Richard was seven years old when he contracted polio. He started using a wheelchair and lost a lot of his independence. With his whole life suddenly changed, he was reliant on his family for everyday tasks. His confidence was really low.

“When I first got my disability, I thought I was the only one,” Richard explained to us this summer.

“When I went to school, I felt shy and lonely and useless… The other children would overlook me and I felt like there was something really wrong with me.”

Richard lives in Uganda where disabled children face daily discrimination that denies them a chance to learn, socialise and be a part of their communities. A staggering 91% never even go to primary school. And those who are lucky enough to have a chance at an education face stigma and bullying. They often drop out. 

Like many disabled children, Richard worried about his future. He went to school but, with little faith in himself, he felt that there was no hope of becoming independent.

Motivation’s All-Stars project will use sport and play to break the stigma around disability and ensure all children can be included.

When Richard was a teenager, his teacher could see something special in him. He was encouraged to join a sports team.

I initially told him no – I did not have the confidence. But he gave me some time to think and told me where to go if I changed my mind… Eventually I did! Joining the wheelchair basketball team has changed my whole life.

Our All-Stars project will ensure that even more disabled children have the opportunity to become independent, break out of poverty and build themselves a positive future - just like Richard.

Our sports clubs will give disabled children the confidence to play shoulder to shoulder with their non-disabled peers.

Our teacher training will help to create schools where differences are embraced and everyone has the chance to learn.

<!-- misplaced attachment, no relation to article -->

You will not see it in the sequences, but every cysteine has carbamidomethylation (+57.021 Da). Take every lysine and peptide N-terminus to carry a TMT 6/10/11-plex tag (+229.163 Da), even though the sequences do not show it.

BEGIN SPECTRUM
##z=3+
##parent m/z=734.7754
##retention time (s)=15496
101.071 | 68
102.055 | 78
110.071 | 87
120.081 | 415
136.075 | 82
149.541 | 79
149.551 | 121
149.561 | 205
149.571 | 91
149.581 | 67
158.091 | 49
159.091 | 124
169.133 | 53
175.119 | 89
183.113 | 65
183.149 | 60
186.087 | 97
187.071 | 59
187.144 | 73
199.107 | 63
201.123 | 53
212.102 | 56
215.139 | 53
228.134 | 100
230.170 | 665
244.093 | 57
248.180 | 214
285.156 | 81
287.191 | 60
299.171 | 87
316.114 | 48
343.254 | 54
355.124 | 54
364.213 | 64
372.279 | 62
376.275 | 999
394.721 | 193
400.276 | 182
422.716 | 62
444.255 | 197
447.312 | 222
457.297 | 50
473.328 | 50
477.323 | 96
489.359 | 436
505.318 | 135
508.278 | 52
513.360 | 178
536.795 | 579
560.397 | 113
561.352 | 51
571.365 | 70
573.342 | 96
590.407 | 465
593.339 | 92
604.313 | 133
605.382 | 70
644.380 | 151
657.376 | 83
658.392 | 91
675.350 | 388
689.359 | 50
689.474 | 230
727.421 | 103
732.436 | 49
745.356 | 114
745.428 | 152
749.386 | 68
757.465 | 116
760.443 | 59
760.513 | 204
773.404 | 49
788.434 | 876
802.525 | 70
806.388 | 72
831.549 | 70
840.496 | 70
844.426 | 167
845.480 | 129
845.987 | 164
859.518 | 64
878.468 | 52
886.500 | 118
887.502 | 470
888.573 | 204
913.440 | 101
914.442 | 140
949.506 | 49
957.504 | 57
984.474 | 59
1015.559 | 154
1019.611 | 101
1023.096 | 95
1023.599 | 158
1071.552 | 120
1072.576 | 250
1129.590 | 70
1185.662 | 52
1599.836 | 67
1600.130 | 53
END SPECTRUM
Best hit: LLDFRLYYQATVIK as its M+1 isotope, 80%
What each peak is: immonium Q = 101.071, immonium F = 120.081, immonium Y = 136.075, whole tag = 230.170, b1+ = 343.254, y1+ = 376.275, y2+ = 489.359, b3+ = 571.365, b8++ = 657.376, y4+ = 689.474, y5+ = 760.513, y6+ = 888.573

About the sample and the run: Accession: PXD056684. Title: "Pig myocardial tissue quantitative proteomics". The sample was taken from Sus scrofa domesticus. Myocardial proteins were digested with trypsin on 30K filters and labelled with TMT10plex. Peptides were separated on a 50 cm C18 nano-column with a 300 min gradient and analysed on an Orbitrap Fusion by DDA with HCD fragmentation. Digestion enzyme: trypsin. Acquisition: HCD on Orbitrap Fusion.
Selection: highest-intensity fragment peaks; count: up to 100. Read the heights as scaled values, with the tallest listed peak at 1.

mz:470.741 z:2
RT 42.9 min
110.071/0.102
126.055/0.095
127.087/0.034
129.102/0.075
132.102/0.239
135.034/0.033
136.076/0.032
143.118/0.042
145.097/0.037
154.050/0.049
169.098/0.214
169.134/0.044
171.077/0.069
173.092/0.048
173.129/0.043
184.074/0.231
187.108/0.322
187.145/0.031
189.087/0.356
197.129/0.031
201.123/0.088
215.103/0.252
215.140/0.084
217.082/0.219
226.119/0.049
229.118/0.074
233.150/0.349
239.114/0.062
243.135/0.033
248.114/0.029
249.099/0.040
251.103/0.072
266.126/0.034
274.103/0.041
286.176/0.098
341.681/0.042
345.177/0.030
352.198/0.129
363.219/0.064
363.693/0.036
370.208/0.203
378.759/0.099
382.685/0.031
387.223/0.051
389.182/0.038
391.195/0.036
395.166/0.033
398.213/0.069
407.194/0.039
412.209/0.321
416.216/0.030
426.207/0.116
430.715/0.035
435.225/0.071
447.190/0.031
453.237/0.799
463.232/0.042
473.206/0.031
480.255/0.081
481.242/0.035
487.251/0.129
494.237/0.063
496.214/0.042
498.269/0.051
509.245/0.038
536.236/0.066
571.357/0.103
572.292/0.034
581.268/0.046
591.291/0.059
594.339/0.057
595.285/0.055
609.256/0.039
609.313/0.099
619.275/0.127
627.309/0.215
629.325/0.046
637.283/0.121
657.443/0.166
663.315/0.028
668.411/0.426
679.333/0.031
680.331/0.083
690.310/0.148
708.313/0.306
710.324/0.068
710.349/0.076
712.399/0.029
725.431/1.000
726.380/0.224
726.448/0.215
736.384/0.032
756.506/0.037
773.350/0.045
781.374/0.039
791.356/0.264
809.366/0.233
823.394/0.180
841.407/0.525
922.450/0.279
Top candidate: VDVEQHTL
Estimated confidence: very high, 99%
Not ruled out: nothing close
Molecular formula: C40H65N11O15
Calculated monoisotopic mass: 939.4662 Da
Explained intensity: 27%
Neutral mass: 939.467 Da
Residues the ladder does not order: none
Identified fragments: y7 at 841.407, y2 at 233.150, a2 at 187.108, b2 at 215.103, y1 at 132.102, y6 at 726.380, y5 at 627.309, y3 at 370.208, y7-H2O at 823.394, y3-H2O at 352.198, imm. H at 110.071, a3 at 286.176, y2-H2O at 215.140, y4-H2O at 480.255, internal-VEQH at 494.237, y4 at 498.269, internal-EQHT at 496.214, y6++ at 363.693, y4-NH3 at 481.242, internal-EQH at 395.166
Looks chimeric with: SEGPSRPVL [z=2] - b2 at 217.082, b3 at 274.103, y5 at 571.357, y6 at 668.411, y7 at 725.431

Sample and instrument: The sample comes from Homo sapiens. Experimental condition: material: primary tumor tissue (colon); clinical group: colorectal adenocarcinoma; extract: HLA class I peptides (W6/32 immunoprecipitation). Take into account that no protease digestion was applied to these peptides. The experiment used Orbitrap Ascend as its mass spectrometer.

Our mentoring will teach disabled children about their rights and empower them to build positive futures.

Before long, Richard started playing competitively with his local wheelchair basketball team and learning how to race. He won his first ever trophy in a Motivation sports wheelchair! Since then, he has competed in Northern Uganda, Kampala – and even Germany.

Now he wants to try out for the National Uganda Wheelchair Basketball team.

Sport makes me feel good because I don't feel my disability. I feel good when I am training because I am only relying on myself. Maybe I will look for more skills in the future, but I never want to stop playing sports.

Sports have changed everything for me; I want to play sports for the rest of my life.

Richard's story shows what can happen when a disabled child is included in sport. When somebody believes in their potential and they're given a chance to shine, every child can be a champion.

Our All-Stars project launches this summer. It will help more disabled children to have a chance to work with sports coaches and transform their lives through sports and play, levelling the playing field for at least 270 disabled children in Uganda.

Donate today to support Motivation's work to empower disabled people around the world.

Photos © Matt Grayson

The All-Stars Appeal will be funded with UK Aid from the UK government.